2008 Annual Report
1a.Objectives (from AD-416)
Our overall goal is to determine the genetic foundation for morphological and compositional characteristics that enhance agronomic performance and quality of maize grain and stover. We will also develop new tools for measuring economically important traits in maize. For the next five-year research cycle we will:
Objective 1: Identify key morphological phenotypes and the underlying genes and/or genetic systems that have contributed to improvement in grain yield and other important agronomic phenotypes in maize.
Objective 2: Develop new tools for evaluating and identifying maize varieties with superior properties for bioenergy production.
Objective 3: Identify key physiological and biochemical phenotypes and the underlying genetic systems that have contributed to improvement in methionine content and bioenergy potential.
1b.Approach (from AD-416)
Objective 1: We will map genomic regions and attempt to identify candidate genes for morphological phenotypes that may have changed in response to selection for agronomic performance in the Iowa Stiff Stalk Synthetic population. We will focus on three morphological phenotypes, silking-anthesis interval, leaf angle, and number of ears per plant. We will determine the magnitude of selection response for these traits in Iowa Stiff Stalk Synthetic population and determine if any of these are correlated to agronomic traits in the base population. We will then use advanced cycles of selection and the base population to generate a genetic mapping experiment to determine how many regions and what magnitude of effects those regions have for the morphological traits. We will use all of the information collected to determine if response to selection for agronomic traits can be explained by indirect response for morphological characters.
Objective 2: One method of production of biofuel from plant material involves fermentation, which is dependant on the production of sugars from the plant material. We will develop methods for screening varieties for their ability to produce sugars in small scale processes that mimic current methods being used for production of ethanol. Sugars will be quantified using bacterial biosensor strains we will develop using bacterial genes known to respond to sugar levels.
Objective 3: We will characterize the genetic mechanism controlling production of methionine by biochemical analysis of populations selected for high and low methionine. In addition, we will determine if different genetic mechanisms controlling methionine levels are complimentary by combining them genetically and determining the methionine levels in the different genetic combinations.
During the three months this project has been in place, we have carried out planning activities and planted seed fields required for the project. We are gearing up laboratory work by testing methods. This research fits within NP 301 Action Plan, Component #3, Genetic Improvement of Crops, Problem Statement 3A: Genetic Theory and Methods of Crop Improvement, 3B, Capitalizing on Untapped Genetic Diversity and Component #2, Crop Informatics, Genomics and Genetic Analyses, Problem Statement 2C, Genetic Analysis and Mapping of Important Traits. Objective one seeks to correlate morphological traits with agronomic traits and regions of the genome, increasing our understanding of the genetics controlling crop yields and enabling development of new methods for crop improvement. Objectives 2 and 3 focus on understanding the genetics of valuable traits including suitability for biofuel production and grain methionine content, and use untapped genetic diversity to improve these traits.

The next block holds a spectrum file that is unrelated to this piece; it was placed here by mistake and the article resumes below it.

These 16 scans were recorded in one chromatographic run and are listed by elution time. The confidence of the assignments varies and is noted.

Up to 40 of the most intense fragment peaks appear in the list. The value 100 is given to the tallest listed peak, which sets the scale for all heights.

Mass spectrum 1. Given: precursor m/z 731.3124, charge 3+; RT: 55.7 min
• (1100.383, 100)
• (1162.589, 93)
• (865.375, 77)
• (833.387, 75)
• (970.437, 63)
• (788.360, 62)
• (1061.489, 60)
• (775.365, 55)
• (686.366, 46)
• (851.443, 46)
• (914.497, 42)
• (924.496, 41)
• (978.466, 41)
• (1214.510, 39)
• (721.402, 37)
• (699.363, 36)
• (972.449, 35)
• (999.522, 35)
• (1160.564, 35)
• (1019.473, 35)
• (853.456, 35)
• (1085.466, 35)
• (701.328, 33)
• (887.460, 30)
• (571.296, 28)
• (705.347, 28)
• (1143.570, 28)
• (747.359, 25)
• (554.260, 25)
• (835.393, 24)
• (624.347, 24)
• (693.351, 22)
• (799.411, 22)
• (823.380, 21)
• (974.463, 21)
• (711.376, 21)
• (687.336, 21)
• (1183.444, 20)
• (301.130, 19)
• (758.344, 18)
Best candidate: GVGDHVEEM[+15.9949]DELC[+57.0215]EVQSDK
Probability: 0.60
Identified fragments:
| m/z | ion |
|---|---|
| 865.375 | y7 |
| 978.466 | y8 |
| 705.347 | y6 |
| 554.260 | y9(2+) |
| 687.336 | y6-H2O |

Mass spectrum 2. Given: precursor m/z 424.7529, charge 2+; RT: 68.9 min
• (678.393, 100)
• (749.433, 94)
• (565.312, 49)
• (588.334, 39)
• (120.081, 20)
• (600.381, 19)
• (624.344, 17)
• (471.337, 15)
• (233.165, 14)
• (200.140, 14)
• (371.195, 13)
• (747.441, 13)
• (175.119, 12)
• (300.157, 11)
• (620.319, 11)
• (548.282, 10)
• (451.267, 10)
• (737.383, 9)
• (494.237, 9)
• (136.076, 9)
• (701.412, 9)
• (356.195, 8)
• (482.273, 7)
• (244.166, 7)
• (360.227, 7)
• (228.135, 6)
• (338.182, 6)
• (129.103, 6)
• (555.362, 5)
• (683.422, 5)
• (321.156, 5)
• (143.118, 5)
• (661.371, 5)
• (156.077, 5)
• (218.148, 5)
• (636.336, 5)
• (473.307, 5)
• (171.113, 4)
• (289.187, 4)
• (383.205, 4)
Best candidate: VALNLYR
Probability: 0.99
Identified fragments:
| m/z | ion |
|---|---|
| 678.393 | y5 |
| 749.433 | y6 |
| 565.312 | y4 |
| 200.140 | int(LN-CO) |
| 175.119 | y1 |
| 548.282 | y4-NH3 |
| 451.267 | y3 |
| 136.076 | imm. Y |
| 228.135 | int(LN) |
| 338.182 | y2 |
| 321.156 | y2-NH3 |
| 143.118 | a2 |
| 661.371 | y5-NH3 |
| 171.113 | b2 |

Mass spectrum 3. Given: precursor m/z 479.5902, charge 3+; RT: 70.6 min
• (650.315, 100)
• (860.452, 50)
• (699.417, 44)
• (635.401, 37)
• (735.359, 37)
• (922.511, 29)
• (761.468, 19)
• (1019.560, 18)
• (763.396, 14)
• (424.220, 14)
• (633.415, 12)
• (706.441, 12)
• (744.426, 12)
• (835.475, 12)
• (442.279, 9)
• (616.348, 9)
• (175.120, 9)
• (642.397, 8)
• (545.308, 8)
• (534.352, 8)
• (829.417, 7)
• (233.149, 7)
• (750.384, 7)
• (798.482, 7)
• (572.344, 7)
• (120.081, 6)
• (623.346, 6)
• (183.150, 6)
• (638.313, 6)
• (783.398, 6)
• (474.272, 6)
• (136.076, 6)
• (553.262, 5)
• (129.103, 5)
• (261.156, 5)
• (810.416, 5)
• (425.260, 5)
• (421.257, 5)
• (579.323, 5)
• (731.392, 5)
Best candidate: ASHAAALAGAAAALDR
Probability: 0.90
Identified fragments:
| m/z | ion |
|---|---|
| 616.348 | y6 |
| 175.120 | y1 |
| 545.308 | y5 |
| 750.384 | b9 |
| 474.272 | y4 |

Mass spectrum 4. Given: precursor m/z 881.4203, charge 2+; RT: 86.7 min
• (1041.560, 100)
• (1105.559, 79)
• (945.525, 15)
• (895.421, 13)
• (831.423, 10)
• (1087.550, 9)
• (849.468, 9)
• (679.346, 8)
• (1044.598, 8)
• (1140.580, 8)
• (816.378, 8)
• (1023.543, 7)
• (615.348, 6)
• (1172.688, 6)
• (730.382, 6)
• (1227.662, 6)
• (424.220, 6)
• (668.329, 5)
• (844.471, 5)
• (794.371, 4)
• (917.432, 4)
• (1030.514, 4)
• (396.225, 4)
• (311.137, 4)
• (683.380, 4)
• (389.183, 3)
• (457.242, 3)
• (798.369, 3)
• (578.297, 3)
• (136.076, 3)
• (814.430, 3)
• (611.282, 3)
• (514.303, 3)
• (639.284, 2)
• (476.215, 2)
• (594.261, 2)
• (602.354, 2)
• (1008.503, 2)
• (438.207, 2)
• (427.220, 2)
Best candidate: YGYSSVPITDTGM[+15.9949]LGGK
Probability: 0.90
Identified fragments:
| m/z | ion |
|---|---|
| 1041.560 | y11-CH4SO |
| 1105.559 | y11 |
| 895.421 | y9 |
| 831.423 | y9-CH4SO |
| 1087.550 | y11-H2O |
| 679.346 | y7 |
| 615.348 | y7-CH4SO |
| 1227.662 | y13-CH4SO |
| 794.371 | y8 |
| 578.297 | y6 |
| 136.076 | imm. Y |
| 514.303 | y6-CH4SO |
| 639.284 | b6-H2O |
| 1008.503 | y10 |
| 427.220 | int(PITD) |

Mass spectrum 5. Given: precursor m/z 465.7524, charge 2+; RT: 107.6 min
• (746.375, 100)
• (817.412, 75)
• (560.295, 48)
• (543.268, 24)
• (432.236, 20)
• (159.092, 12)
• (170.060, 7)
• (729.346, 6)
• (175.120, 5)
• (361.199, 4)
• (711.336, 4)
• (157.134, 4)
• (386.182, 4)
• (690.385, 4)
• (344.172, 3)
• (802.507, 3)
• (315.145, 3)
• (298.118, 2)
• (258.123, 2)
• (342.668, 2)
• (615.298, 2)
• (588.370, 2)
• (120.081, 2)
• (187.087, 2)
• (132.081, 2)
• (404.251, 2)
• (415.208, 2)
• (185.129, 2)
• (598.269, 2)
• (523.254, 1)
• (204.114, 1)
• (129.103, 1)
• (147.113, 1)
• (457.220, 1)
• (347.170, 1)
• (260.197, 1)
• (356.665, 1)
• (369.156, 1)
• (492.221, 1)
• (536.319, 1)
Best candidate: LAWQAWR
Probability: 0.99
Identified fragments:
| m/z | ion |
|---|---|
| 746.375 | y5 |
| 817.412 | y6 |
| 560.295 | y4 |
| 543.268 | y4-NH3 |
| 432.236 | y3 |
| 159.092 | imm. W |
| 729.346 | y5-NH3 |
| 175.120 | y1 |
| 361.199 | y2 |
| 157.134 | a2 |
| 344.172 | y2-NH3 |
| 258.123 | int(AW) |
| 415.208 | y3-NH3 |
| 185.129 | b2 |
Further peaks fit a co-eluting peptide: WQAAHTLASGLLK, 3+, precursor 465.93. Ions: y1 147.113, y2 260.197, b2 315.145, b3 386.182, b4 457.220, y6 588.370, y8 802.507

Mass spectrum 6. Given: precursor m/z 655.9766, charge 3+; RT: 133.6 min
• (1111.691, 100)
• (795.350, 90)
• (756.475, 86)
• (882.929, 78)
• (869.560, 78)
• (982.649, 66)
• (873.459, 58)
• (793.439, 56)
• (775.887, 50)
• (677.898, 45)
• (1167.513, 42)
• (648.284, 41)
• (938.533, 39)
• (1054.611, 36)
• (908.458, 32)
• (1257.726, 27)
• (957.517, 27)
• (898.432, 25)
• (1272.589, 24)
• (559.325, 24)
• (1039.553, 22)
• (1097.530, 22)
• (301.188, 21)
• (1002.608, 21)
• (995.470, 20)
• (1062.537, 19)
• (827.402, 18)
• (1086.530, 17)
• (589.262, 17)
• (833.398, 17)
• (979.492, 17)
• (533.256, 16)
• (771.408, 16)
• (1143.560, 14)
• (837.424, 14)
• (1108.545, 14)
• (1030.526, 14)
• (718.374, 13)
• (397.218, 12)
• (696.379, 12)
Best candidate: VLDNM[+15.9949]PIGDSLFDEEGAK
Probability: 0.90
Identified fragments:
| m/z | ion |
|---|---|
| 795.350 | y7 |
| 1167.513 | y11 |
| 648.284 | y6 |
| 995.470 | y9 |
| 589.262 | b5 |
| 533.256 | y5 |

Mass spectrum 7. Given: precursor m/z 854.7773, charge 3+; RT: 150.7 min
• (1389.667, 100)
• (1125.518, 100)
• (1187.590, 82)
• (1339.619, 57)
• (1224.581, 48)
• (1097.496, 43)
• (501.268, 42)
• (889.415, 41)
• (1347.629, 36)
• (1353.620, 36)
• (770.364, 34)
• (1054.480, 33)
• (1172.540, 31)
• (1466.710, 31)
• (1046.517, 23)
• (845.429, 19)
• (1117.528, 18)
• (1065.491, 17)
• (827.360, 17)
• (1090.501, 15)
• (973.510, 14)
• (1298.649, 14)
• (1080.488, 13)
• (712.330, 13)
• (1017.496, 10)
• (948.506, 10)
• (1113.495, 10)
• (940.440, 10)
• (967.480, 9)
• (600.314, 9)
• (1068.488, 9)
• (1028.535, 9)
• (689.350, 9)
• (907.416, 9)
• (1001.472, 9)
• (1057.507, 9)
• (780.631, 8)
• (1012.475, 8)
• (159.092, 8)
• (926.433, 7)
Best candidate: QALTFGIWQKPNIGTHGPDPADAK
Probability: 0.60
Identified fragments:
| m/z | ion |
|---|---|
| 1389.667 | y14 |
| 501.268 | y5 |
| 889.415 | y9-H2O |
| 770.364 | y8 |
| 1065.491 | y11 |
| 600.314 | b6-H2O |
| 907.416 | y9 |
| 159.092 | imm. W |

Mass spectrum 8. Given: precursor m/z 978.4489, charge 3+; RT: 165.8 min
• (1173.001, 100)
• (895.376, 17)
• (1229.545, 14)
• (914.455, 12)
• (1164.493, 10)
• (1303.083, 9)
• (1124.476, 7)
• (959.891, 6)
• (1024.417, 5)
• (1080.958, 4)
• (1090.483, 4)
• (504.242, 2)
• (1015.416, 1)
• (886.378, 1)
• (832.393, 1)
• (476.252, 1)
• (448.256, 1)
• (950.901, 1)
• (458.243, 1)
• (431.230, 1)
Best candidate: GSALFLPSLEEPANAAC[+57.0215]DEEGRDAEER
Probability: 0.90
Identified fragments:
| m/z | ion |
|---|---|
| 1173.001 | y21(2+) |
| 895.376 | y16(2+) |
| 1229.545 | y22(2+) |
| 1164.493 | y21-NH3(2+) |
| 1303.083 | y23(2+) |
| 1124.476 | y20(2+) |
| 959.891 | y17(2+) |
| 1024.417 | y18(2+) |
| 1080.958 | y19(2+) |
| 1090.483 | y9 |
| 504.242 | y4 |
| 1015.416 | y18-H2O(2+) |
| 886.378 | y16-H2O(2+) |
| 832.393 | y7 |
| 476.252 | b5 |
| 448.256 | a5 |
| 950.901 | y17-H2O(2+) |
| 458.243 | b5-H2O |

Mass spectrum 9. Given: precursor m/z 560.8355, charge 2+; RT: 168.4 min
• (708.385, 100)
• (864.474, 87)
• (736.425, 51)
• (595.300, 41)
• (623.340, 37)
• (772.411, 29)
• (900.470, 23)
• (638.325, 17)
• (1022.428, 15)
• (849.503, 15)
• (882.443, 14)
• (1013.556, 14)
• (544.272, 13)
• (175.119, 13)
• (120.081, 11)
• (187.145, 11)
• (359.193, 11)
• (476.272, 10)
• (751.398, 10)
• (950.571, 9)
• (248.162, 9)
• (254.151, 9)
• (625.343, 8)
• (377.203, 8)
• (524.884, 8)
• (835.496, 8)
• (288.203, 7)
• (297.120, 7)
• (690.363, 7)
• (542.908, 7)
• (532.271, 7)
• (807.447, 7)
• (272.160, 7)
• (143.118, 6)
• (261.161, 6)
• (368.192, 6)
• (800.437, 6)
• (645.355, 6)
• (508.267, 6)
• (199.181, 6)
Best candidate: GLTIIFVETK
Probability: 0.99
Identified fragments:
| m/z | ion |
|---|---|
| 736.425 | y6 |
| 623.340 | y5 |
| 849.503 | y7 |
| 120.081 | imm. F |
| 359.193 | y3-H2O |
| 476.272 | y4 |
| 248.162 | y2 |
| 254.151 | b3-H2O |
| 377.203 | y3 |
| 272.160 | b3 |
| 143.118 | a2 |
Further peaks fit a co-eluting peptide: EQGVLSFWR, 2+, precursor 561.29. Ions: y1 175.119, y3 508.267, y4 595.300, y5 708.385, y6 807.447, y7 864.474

Development of a sugar-consuming biosensor for evaluation of biomass.
Fermentation of lignocellulosic biomass will likely be important in meeting the nation’s demand for liquid biofuel. Development of improved sources of biomass will increase the effectiveness of this strategy, however in order to do this, a method for evaluation of biomass is required. We developed a method that predicts the suitability of biomass feedstocks for fermentative biofuel production from lignocellulosic feedstocks. This technology is being used in maize breeding programs to develop varieties that yield more biofuel per area of land. This will increase our domestic biofuel production. The environment will also benefit as less area will be required to produce biomass to meet our liquid fuel needs. This accomplishment addresses National Program 301 Component 3, (Genetic Improvement of Crops), Problem Statement 3B, (Capitalizing on Untapped Genetic Diversity) by providing a method for evaluation of germplasm. This will allow us to incorporate germplasm with value for biofuel production into breeding programs. It also addresses Component 2, (Crop Informatics, Genomics and Genetic Analysis), Problem Statement 2C (Genetic Analysis and Mapping of Important Traits) by providing a method for phenotypic analysis. When applied to genetic mapping populations, this method will allow us to identify genes controlling suitability for biofuel production.
5.Significant Activities that Support Special Target Populations
Lorenz, A., Scott, M.P., Lamkey, K.R. 2007. Quantitative determination of phytate and available phosphorus for maize breeding. Crop Science. 47:600-604.
Lorenz, A., Scott, M.P., Lamkey, K.R. 2008. Genetic variance and breeding potential of phytate and inorganic phosphorus in a maize population. Crop Science. 48:79-84.